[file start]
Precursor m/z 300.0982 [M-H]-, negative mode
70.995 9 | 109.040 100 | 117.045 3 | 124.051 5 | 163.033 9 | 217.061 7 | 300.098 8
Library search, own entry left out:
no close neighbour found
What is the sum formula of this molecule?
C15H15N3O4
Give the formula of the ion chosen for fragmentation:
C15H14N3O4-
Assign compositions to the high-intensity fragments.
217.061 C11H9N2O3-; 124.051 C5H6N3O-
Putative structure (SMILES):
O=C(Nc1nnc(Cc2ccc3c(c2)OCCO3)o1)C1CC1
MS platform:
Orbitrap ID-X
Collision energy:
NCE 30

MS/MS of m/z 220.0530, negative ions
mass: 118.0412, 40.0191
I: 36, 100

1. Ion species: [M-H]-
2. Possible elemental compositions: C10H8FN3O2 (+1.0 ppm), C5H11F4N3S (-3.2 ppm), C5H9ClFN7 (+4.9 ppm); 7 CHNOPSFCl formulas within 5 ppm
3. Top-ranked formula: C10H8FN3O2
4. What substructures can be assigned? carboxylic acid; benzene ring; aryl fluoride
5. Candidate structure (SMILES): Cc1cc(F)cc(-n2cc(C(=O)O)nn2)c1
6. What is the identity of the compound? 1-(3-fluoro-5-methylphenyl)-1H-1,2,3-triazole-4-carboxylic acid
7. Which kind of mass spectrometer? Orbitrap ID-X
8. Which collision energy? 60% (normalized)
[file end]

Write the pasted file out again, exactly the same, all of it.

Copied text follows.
Precursor m/z 300.0982 [M-H]-, negative mode
70.995 9 | 109.040 100 | 117.045 3 | 124.051 5 | 163.033 9 | 217.061 7 | 300.098 8
Library search, own entry left out:
no close neighbour found
What is the sum formula of this molecule?
C15H15N3O4
Give the formula of the ion chosen for fragmentation:
C15H14N3O4-
Assign compositions to the high-intensity fragments.
217.061 C11H9N2O3-; 124.051 C5H6N3O-
Putative structure (SMILES):
O=C(Nc1nnc(Cc2ccc3c(c2)OCCO3)o1)C1CC1
MS platform:
Orbitrap ID-X
Collision energy:
NCE 30

MS/MS of m/z 220.0530, negative ions
mass: 118.0412, 40.0191
I: 36, 100

1. Ion species: [M-H]-
2. Possible elemental compositions: C10H8FN3O2 (+1.0 ppm), C5H11F4N3S (-3.2 ppm), C5H9ClFN7 (+4.9 ppm); 7 CHNOPSFCl formulas within 5 ppm
3. Top-ranked formula: C10H8FN3O2
4. What substructures can be assigned? carboxylic acid; benzene ring; aryl fluoride
5. Candidate structure (SMILES): Cc1cc(F)cc(-n2cc(C(=O)O)nn2)c1
6. What is the identity of the compound? 1-(3-fluoro-5-methylphenyl)-1H-1,2,3-triazole-4-carboxylic acid
7. Which kind of mass spectrometer? Orbitrap ID-X
8. Which collision energy? 60% (normalized)